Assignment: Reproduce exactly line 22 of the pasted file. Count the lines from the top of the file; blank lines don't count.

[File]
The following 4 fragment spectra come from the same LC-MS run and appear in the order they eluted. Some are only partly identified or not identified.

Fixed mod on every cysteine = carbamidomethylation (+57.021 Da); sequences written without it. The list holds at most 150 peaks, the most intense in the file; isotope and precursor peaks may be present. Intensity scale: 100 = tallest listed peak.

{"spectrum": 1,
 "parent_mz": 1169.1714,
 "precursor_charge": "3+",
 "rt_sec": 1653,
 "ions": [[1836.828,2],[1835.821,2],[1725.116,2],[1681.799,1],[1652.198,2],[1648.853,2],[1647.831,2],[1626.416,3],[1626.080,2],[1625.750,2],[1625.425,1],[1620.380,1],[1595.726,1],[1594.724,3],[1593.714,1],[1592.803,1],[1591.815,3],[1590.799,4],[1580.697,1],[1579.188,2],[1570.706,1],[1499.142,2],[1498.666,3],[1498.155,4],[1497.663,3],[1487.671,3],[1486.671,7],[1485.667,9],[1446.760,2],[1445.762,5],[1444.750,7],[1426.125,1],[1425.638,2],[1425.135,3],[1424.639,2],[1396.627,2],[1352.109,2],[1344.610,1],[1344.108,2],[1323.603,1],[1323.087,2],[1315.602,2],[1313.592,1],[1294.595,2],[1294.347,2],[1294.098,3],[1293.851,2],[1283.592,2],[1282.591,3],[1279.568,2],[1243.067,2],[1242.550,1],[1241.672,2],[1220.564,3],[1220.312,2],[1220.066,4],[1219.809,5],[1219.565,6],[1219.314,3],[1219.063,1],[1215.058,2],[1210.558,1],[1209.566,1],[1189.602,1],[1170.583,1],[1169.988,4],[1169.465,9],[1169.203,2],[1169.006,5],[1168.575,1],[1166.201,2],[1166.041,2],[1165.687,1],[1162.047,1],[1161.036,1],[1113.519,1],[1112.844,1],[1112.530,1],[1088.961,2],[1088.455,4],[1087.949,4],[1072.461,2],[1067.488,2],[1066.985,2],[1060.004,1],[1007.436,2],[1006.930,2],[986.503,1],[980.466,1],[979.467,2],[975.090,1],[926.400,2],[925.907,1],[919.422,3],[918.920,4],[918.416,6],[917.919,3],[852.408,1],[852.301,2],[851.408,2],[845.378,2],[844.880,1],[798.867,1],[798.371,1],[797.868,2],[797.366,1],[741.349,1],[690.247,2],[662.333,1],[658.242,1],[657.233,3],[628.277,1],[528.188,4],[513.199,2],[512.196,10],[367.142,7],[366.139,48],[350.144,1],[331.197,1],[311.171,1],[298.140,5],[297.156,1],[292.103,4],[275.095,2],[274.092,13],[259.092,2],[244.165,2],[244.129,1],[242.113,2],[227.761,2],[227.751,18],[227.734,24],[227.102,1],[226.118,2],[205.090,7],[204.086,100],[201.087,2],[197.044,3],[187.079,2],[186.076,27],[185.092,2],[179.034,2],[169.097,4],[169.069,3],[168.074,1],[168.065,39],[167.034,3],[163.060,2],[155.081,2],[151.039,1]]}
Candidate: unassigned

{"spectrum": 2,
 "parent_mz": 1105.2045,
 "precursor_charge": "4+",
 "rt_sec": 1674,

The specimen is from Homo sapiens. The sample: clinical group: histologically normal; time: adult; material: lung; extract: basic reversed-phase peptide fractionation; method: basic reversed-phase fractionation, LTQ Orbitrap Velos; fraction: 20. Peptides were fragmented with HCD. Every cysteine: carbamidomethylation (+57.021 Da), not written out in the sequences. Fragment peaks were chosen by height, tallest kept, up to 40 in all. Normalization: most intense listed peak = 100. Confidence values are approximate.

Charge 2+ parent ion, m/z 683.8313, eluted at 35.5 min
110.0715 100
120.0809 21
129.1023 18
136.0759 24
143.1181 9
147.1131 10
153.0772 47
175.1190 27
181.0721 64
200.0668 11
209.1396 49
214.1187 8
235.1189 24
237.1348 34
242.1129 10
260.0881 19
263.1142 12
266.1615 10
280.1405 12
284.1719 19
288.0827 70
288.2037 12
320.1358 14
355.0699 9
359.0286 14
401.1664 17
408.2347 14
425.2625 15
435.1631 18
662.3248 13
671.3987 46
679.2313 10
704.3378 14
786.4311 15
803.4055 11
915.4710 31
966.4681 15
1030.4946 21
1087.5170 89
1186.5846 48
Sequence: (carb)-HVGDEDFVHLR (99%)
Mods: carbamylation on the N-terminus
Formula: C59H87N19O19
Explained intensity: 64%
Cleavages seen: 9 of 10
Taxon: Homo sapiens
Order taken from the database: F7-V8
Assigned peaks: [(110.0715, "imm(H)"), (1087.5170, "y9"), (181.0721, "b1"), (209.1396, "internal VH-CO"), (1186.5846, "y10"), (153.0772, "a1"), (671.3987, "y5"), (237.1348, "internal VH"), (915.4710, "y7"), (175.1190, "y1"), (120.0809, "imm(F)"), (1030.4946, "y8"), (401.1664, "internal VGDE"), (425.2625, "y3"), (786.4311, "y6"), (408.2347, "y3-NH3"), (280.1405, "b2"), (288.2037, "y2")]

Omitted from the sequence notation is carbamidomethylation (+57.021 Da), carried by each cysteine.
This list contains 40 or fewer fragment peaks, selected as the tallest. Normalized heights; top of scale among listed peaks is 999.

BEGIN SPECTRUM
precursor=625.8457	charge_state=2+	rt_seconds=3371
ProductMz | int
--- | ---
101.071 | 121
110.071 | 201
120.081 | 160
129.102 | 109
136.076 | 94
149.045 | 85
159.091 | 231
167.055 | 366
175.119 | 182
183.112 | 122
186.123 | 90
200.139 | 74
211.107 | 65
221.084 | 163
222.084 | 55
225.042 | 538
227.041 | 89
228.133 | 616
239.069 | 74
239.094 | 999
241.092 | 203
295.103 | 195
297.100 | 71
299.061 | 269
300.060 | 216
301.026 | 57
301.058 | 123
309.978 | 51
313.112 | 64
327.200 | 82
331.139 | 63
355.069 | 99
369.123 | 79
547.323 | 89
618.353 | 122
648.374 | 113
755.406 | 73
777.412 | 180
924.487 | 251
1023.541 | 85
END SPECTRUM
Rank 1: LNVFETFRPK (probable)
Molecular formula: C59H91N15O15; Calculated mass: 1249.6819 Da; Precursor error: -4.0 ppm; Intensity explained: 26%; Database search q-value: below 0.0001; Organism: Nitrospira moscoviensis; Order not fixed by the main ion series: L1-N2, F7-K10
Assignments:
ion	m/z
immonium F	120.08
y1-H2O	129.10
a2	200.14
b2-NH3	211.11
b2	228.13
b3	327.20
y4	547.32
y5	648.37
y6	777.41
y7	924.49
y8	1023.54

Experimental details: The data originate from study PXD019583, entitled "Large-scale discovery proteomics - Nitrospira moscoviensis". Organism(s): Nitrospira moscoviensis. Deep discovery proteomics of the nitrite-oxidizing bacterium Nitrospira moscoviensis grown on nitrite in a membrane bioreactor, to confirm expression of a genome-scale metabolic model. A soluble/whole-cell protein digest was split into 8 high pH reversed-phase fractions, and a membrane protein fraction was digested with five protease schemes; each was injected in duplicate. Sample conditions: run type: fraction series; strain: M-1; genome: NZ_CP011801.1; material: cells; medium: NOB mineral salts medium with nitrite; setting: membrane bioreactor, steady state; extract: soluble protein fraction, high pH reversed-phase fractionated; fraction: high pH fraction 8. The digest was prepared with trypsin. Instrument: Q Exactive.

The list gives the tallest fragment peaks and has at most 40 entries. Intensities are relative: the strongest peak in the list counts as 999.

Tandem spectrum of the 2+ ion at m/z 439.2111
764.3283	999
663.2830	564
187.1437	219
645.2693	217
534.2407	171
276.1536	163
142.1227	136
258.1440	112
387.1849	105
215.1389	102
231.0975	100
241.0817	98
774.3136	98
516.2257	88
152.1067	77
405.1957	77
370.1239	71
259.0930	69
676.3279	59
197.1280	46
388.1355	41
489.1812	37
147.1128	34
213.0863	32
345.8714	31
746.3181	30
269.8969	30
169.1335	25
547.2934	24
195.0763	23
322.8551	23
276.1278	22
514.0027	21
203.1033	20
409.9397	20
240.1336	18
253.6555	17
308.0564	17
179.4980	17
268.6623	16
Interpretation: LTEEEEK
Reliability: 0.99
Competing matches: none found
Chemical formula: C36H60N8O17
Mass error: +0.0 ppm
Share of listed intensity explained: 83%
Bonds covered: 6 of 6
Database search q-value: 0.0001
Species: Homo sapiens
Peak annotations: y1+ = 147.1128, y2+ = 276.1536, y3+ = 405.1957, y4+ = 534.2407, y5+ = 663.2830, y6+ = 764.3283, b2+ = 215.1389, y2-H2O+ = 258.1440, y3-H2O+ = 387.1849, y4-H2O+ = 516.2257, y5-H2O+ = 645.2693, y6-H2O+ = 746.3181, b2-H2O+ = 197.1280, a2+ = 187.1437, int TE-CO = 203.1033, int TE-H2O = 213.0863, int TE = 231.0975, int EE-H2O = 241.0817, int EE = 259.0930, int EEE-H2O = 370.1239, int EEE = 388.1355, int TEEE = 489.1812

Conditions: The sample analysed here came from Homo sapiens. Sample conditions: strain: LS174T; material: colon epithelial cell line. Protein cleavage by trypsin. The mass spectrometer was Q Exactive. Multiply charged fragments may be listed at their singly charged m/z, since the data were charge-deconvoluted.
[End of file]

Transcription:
175.1190 27